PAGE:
The New Student's Reference Work/Telephone
Tel′ephone, an instrument for reproducing speech at a distance from its source. Perhaps the simplest solution of this problem is to connect two stretched membranes by a stretched string. The pulsations of the human voice near one membrane will set it into vibration; while the string will transmit these vibrations to the second membrane, which by its vibrations reproduces the original sound for a listening ear. This is the so-called mechanical or acoustic telephone; but it is limited to such short distances — less than a mile — that we shall not discuss it.
The first electric telephone was undoubtedly invented by Philip Reis in Germany in 1861. To him we owe also the name.
Reis' instrument, like all others of this class, consisted of three parts: one which transmitted the message; the line or wire over which the message was carried; and a receiver which finally transformed the message into sound-waves for the listening ear. His transmitter was very simple, being merely a diaphragm carrying a metallic point which alternately made and broke an electric current when the diaphragm was set in vibration by the human voice. The line was an ordinary metallic wire. The receiver was an electromagnet mounted on a sounding-box. As the iron core of the magnet was alternately magnetized and demagnetized, it emitted a sound — the well-known Page effect, discovered by Dr. Page, an American, in 1837. In this manner Reis was able to transmit the proper pitch and intensity; but he was totally unable to convey the correct quality. (See Acoustics for the three distinguishing features of a sound.) The proper method of transmitting the true quality of a note is the joint discovery of the late Elisha Gray and of Graham Bell.
The essential point in the solution — and, therefore, the essential discovery of these gentlemen — is the use of continuous electric currents instead of the interrupted ones employed by Reis.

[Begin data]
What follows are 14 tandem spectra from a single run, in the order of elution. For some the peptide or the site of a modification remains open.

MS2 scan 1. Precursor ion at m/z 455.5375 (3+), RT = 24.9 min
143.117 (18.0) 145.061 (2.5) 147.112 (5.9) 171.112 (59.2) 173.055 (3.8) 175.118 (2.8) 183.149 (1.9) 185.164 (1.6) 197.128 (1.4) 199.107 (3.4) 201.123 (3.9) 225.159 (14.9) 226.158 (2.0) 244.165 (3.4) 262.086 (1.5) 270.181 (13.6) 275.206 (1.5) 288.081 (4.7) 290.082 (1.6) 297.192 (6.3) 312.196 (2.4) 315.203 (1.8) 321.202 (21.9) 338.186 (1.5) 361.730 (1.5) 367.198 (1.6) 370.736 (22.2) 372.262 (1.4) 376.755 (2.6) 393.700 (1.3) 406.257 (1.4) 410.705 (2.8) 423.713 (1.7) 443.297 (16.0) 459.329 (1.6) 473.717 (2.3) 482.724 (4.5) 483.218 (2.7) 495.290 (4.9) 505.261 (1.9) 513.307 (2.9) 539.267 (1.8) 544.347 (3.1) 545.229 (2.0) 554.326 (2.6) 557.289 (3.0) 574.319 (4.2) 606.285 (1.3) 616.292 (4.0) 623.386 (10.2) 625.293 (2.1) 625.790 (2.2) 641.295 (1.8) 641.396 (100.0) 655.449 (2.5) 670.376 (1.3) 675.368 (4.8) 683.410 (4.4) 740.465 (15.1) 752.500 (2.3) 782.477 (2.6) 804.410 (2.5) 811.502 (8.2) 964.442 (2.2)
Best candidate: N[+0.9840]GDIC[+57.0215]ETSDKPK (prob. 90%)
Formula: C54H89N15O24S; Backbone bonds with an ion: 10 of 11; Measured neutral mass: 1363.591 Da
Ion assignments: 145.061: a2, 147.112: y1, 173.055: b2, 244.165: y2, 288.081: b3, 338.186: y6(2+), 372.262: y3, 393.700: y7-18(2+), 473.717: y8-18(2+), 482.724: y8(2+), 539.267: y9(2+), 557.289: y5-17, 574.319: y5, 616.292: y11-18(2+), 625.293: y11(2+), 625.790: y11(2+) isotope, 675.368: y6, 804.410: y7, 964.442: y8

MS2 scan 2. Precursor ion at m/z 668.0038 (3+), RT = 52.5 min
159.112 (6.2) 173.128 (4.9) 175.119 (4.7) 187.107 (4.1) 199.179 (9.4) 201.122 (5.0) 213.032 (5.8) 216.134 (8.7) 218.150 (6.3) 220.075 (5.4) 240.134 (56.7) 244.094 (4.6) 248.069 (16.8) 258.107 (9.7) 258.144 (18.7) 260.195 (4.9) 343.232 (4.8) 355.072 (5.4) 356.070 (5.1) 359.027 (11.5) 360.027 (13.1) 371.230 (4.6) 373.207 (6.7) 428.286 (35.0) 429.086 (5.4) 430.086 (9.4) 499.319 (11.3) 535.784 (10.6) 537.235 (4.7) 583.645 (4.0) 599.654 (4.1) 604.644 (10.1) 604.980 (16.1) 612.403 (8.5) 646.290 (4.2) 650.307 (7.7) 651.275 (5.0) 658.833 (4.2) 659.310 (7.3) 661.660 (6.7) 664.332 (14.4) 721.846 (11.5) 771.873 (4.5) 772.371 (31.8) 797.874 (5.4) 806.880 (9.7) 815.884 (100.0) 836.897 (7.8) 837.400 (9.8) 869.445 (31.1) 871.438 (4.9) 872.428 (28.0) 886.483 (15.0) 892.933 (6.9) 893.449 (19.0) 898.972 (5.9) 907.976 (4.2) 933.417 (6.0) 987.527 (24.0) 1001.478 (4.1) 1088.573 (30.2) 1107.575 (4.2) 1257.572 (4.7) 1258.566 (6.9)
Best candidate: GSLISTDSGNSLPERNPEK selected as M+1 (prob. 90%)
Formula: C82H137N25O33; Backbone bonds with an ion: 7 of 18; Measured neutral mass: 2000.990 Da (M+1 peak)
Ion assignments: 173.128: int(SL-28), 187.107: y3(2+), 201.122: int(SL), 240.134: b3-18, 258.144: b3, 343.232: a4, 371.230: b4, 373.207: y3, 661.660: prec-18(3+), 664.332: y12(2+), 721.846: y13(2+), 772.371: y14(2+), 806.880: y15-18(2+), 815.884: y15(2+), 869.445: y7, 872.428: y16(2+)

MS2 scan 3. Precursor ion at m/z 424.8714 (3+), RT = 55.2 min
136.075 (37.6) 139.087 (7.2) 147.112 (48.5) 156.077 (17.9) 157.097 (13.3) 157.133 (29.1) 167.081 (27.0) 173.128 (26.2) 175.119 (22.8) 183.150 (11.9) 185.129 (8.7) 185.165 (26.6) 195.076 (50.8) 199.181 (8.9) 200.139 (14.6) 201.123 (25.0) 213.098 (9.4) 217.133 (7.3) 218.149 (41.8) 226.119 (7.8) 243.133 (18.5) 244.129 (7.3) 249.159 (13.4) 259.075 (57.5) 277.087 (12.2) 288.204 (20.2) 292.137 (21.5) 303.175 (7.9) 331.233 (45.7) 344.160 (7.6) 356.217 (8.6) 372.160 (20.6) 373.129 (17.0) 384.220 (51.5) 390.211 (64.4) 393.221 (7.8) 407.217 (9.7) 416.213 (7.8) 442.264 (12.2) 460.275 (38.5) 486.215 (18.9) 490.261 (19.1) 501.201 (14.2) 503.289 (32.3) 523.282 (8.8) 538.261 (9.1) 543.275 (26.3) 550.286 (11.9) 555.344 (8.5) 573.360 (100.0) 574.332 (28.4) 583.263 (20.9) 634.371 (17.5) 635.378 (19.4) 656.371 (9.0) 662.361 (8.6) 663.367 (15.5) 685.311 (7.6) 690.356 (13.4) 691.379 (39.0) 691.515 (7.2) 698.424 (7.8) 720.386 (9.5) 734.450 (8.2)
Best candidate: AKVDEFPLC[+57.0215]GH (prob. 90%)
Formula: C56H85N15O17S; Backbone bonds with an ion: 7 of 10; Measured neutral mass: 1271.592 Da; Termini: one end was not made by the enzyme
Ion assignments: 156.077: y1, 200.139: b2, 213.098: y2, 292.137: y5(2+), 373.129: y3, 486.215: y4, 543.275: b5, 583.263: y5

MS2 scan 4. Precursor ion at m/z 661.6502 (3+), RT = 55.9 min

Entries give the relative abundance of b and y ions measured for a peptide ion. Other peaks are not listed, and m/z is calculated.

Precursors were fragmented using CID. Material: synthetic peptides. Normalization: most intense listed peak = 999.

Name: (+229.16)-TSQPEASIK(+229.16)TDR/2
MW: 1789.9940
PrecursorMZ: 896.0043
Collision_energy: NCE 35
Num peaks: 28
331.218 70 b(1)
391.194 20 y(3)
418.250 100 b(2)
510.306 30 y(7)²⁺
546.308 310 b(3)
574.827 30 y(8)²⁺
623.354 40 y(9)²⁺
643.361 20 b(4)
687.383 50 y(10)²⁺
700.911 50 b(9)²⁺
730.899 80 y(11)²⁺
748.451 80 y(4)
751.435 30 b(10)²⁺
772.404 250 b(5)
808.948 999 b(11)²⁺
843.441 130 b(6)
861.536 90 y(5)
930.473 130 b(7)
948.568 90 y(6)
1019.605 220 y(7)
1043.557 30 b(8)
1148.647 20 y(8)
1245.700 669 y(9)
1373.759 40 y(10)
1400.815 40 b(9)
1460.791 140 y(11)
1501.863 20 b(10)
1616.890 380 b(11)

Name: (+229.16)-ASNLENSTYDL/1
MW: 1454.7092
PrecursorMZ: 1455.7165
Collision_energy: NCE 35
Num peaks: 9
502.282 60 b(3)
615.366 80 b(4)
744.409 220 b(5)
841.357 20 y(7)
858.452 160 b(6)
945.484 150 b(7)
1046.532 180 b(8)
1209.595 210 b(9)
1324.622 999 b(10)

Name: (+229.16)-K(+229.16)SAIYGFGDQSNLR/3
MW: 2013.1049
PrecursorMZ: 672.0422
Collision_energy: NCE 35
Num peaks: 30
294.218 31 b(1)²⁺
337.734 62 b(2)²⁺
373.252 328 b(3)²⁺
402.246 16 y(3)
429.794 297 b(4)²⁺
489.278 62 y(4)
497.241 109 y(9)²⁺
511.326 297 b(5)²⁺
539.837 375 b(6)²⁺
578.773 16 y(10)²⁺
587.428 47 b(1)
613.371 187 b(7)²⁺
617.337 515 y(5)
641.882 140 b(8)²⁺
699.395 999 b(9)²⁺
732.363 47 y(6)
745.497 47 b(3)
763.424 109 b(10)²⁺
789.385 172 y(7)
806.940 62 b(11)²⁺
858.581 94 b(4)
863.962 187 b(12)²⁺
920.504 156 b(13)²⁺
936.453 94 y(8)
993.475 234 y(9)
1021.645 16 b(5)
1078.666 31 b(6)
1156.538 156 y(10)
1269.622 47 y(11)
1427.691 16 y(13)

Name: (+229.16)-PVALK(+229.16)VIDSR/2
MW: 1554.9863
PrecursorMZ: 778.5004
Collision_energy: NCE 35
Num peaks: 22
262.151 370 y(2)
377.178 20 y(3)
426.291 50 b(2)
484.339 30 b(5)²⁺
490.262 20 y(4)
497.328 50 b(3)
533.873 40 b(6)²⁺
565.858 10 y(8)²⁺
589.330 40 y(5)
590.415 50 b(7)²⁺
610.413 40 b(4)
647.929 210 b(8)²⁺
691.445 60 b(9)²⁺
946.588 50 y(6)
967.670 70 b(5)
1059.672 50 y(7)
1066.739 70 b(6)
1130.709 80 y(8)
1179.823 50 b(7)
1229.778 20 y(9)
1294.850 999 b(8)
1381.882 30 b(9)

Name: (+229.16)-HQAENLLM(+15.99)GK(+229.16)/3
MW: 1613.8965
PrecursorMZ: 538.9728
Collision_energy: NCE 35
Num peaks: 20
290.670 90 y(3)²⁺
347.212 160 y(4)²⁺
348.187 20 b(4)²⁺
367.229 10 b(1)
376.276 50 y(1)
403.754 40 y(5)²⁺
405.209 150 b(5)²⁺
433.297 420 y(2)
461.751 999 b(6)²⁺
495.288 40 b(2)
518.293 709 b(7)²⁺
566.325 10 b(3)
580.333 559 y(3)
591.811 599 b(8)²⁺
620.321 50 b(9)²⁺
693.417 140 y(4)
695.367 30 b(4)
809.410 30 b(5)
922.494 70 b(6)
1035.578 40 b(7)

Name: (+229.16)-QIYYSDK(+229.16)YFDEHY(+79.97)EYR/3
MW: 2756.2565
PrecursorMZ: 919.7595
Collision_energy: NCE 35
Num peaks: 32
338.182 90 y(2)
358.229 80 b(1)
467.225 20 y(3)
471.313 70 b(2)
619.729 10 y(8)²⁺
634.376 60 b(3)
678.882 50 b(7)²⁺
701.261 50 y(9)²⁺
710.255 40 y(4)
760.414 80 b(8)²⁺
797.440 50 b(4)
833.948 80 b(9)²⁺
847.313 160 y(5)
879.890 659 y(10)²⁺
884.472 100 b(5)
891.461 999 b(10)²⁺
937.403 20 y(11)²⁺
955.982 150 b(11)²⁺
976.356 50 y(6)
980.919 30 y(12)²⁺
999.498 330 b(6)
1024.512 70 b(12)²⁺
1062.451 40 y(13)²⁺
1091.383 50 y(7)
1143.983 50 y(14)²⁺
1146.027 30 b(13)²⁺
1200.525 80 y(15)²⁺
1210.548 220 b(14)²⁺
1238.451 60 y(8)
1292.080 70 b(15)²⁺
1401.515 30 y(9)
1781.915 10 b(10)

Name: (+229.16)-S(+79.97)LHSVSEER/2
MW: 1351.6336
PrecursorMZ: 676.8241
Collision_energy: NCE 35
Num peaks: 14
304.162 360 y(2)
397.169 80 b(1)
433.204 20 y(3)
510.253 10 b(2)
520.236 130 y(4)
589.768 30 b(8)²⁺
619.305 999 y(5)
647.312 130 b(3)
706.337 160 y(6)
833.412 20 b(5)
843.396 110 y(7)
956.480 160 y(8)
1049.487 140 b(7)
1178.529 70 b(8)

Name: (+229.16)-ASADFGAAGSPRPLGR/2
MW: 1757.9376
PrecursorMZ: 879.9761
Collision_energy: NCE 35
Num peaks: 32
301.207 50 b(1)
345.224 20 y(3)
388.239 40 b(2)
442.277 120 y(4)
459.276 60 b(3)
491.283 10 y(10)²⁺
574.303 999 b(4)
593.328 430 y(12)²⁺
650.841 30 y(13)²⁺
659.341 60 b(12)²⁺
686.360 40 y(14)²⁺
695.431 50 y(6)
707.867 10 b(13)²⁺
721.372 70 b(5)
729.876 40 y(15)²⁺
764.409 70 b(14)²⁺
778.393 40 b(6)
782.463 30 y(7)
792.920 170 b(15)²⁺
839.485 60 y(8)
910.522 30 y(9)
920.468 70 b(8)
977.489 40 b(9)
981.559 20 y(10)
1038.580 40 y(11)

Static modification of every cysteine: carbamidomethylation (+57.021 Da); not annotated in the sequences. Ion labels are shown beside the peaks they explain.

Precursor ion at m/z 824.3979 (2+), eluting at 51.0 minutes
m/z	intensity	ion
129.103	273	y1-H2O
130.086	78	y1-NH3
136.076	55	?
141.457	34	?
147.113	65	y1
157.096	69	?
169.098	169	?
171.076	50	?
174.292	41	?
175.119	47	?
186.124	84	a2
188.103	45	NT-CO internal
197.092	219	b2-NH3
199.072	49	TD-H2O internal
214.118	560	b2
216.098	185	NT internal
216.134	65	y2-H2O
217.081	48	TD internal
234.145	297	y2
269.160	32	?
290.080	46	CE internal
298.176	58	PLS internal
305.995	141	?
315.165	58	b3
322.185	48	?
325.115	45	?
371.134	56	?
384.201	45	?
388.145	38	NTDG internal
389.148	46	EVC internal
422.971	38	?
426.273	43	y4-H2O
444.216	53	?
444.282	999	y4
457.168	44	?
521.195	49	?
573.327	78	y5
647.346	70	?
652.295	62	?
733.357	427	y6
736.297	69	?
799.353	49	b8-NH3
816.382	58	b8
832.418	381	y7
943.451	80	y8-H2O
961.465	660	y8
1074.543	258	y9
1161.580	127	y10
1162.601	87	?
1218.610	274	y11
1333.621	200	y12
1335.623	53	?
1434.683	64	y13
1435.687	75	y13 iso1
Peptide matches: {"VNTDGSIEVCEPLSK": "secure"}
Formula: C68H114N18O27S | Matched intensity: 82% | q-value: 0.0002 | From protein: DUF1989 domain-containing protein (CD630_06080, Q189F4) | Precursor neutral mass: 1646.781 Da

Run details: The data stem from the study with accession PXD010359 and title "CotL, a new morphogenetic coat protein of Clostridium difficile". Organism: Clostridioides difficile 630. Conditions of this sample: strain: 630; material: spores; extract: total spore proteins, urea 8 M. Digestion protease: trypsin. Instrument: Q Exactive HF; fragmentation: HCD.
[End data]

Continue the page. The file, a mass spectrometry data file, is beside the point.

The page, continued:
The instrument which Bell patented and perfected, in universal use to-day as a receiver, consists of a soft-iron diaphragm, held by its periphery, in front of an electromagnet. When an electric current, even a very minute one, is passed through the coil of the electromagnet, the iron disk is attracted. If the current is a pulsating one, the disk is set into forced vibration, accurately following the variations of the current.
In figure 1 the diaphragm is shown at D and the electromagnet at A. The line wires which convey the message to the receiver are attached at E.
For a transmitter, a microphone of the carbon type is almost universally employed. Two forms are in very common use: one, the Blake transmitter, is made up of a piece of gas carbon resting against a platinum pin; the other, devised by Henning, consists of a layer of hard carbon granules. The accompanying diagram, figure 2, shows at D the diaphragm which is set in vibration by the human voice. Between the carbon blocks, B and E, are placed the carbon granules which act as a microphone. See Microphone.
Telephone lines' construction differs essentially from that of telegraph and of electric-light lines. For this large subject, however, the reader is referred to a special treatise. The attention of the student is called, however, to the recent improvements introduced into submarine telephony by Professor Pupin of Columbia College. Hitherto the maximum working-distance of the telephone for under-water lines has been about 25 miles. Dr. Pupin has extended this to 250 miles. For Pupin’s account see Transactions of the American Institute of Electric Engineers, Vol. XV (1899) and succeeding volumes.